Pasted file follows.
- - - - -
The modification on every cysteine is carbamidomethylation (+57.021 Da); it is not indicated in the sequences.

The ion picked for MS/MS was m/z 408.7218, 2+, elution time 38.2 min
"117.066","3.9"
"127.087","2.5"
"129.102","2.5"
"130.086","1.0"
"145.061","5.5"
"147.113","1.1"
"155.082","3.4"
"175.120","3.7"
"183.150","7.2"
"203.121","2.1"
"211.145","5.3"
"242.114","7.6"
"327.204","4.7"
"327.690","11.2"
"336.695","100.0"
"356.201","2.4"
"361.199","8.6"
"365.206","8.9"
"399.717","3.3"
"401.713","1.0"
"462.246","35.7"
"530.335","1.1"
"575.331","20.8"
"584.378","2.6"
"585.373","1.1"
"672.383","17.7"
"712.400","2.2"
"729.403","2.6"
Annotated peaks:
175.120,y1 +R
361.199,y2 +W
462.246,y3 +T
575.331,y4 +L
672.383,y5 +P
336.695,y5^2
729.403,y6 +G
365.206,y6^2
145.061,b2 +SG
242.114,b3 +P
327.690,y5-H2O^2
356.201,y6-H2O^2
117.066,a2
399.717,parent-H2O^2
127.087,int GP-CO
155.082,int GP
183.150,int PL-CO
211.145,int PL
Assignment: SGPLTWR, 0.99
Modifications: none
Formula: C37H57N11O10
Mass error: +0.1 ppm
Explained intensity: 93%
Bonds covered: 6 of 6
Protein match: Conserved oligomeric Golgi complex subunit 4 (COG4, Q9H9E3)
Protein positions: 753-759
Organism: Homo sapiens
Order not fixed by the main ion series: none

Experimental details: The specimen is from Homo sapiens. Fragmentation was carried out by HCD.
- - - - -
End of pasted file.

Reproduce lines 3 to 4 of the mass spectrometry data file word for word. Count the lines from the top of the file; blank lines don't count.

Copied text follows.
"117.066","3.9"
"127.087","2.5"